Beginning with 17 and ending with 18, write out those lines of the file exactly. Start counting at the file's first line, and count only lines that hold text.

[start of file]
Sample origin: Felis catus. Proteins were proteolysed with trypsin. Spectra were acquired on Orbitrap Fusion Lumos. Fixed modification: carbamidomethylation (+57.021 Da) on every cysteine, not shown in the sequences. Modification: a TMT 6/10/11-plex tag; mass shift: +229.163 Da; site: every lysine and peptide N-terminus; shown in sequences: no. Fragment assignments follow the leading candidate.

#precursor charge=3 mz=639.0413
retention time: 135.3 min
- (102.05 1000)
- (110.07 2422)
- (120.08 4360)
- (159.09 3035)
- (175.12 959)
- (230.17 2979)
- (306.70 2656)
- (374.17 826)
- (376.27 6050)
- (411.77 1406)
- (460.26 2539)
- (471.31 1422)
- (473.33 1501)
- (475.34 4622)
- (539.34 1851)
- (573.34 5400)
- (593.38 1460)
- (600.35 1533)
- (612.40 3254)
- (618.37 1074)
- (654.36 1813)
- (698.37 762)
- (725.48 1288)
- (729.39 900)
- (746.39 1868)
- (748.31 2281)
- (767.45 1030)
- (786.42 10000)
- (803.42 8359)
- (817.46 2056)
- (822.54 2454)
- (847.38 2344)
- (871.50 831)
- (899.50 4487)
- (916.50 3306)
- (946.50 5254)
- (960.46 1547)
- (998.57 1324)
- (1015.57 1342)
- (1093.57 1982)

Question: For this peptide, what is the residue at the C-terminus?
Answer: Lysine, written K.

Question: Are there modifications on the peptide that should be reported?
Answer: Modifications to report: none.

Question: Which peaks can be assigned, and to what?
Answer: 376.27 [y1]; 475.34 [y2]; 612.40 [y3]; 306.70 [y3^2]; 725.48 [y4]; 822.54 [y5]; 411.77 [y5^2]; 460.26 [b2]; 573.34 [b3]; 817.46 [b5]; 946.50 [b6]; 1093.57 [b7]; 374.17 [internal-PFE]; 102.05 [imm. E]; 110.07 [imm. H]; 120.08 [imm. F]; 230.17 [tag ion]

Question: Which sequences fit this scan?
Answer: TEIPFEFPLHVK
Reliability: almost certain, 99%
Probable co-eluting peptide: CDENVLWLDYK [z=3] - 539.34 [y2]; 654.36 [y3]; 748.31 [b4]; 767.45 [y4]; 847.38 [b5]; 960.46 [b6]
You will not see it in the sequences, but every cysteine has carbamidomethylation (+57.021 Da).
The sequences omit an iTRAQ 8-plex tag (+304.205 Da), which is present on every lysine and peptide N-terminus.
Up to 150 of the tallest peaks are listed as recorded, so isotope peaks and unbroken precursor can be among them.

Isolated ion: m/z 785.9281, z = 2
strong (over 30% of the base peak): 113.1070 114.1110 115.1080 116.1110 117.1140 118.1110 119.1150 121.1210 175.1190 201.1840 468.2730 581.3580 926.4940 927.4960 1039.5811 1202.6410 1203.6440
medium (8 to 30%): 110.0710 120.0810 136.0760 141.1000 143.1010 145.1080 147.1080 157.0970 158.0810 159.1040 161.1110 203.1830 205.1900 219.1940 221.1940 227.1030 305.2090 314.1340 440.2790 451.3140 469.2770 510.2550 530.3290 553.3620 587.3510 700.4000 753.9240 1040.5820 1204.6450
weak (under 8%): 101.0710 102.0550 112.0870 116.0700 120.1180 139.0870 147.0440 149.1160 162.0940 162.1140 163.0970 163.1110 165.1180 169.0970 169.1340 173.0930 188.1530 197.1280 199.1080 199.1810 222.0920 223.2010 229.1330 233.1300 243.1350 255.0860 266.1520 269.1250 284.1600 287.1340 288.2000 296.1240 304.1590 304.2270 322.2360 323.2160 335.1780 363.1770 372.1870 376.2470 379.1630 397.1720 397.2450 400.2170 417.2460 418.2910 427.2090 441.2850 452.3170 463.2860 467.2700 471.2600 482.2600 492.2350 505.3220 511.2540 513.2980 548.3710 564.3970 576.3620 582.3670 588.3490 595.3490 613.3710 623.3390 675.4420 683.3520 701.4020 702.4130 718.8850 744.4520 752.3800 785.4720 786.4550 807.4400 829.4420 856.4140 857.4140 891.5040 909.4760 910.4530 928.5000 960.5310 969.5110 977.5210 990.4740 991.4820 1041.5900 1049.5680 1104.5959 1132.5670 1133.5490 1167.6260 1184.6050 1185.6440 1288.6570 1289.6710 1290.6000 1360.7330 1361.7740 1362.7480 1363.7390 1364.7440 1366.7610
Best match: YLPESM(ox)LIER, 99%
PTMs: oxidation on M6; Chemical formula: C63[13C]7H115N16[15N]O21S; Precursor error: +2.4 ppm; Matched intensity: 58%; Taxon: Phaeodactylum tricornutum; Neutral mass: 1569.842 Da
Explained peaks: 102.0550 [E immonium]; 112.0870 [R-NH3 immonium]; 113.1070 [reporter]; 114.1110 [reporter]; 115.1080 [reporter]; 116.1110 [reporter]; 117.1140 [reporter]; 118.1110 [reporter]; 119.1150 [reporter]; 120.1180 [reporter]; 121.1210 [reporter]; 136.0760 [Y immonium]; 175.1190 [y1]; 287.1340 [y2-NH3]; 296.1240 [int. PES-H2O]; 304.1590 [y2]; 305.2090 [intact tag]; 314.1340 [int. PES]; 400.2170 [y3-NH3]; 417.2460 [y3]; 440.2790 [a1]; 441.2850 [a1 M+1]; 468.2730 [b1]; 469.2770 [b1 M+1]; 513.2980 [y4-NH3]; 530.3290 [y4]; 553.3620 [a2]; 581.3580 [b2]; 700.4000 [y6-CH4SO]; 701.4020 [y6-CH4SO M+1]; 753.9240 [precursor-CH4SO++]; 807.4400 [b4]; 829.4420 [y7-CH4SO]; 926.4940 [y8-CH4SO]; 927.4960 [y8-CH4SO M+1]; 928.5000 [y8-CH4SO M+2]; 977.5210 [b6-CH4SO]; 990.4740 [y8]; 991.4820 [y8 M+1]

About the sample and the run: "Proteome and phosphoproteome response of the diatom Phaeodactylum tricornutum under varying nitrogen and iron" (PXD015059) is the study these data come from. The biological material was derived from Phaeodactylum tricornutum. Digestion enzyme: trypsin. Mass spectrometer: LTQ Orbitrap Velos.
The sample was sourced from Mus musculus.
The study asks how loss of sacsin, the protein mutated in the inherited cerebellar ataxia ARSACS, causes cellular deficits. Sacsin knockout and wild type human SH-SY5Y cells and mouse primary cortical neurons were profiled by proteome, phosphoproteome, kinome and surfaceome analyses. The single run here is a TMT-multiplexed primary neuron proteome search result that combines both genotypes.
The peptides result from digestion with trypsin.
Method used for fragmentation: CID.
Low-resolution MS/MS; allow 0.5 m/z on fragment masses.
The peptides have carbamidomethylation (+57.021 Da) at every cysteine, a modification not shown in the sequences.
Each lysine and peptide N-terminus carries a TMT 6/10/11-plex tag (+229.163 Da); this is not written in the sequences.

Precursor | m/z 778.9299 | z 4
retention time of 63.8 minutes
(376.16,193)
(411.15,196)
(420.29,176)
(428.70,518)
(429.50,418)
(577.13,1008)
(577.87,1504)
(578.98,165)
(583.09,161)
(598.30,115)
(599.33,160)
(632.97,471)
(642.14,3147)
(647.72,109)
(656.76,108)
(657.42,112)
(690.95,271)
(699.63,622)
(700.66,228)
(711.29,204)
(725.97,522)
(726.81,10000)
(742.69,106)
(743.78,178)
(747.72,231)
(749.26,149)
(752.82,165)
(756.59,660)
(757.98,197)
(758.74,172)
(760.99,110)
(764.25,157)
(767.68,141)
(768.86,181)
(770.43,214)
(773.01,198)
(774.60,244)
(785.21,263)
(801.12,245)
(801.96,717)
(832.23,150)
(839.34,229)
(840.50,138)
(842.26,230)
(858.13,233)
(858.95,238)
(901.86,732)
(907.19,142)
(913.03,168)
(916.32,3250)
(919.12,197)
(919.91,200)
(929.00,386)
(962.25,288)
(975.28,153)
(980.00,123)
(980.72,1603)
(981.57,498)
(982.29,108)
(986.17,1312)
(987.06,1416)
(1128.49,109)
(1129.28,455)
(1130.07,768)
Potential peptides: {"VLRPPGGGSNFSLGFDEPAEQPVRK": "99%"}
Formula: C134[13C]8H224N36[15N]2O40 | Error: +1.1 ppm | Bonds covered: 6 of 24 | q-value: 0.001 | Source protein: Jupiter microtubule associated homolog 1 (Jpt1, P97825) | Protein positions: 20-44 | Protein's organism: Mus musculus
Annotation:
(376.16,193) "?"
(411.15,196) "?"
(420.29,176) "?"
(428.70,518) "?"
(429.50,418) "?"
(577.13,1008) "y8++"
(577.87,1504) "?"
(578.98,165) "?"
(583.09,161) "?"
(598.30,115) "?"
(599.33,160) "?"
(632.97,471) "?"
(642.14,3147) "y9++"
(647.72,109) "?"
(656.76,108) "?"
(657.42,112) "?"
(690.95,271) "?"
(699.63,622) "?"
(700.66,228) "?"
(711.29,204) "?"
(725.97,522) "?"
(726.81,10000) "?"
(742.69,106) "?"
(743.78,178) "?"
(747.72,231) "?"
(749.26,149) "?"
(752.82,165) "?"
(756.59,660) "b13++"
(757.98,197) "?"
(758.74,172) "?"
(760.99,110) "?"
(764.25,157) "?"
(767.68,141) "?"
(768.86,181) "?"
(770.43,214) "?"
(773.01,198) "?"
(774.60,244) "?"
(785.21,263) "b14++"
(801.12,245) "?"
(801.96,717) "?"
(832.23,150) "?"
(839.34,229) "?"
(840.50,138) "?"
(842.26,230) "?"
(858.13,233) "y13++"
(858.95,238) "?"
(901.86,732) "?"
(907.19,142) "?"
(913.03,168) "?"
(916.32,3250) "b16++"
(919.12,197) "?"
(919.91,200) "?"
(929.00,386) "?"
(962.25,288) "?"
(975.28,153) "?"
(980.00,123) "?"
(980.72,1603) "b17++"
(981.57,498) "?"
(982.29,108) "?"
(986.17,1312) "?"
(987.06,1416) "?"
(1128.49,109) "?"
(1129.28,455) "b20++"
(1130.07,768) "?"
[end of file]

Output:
- (475.34 4622)
- (539.34 1851)